America began to restore it in 2004, promising to repair its two existing turbines and install a third to generate a combined total of 53MW of power for the two provinces of Kandahar and Helmand – now at the centre of the insurgency and the opium trade.

One turbine was fixed in 2005, but the $100 million project ground to a halt after British troops began defending Kajaki in 2006 and found themselves encircled by the Taleban to such an extent that they could be supplied only by air.

As the insurgency intensified and spread to other parts of Afghanistan over the past two years, Kajaki became the most potent symbol of the international community’s failure to live up to its pledges to re-build the country.

“It is essential for us to . . . get the turbine in,” said the Governor of Helmand, Gulab Mangal, shortly before the operation began.

“I met [President] Karzai recently with the British and America ambassadors. I asked them, ‘If Kajaki was situated anywhere else in the country would you have left it so long to…get the turbine in?’ They were unable to answer.”

British officers running the operation told The Times that their biggest obstacle was security, because the road to Kajaki – Highway 611 – was largely controlled by the Taleban and was riddled with IEDs and Soviet-era mines.

So they sent a “Pathfinder” reconnaissance team to find a new route through the desert – codenamed Harriet – while appearing to make preparations along Highway 611, according to Lieutenant-Colonel Rufus MacNeil, who oversaw the engineering and logistics of the operation.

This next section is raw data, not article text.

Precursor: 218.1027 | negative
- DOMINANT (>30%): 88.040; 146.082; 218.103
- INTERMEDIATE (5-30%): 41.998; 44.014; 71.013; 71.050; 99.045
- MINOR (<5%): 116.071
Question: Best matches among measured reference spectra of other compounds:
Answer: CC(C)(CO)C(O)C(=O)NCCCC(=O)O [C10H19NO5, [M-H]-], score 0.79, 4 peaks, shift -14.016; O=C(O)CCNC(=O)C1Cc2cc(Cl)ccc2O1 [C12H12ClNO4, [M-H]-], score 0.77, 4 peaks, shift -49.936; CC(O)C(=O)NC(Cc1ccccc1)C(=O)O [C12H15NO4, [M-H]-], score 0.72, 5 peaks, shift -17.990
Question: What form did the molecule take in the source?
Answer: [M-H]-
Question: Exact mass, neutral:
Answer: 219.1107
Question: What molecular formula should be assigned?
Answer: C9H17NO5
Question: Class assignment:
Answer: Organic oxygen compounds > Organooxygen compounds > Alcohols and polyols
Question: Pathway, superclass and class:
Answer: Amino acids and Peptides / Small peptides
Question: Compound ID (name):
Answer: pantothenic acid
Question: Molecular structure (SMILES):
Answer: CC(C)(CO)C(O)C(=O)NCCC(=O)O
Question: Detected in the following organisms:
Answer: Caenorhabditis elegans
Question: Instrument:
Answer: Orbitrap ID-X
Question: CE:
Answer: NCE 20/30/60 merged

The cargo was covered in metal sheeting to disguise it as normal containers, which were covered in posters displaying verses from the Koran.

And troops also faced a massive logistical challenge in transporting the cargo, which was so heavy that it had to be carried on six British and three Canadian 34-tonne heavy equipment transporters (HETs).

The HETs are designed to carry tanks on flat tarmac roads and they repeatedly blew their tyres or damaged their hydraulic systems as they crossed the Afghan desert, slowing the convoy down to about 2mph for much of the route.

Engineers at the dam now hope to repair the second 16MW turbine in the next three or four months, and to install the third one, which has a capacity of 18.6 MW, by June or July of next year.

It could be at least two years before residents of Helmand and Kandahar start to receive power from the dam because new transmission lines have to be laid.

Insiders point out that much of the Kajaki dam’s existing power output is already controlled and taxed by the Taleban as it travels though districts held by the insurgents. The installation of a third turbine is thus unlikely to undermine Taleban authority in the short term.

British commanders also admitted that they did not have enough troops to prevent the Taleban from re-establishing control of the road to Kajaki after the operation was finished.

“We don’t have the troop density,” said Lieutenant-Colonel James Learmont, commanding officer of 7 Parachute Regiment Royal Horse Artillery, who delivered the firepower for the convoy. “On the other hand, the Taleban have lost face, so it could be difficult for them to come back.”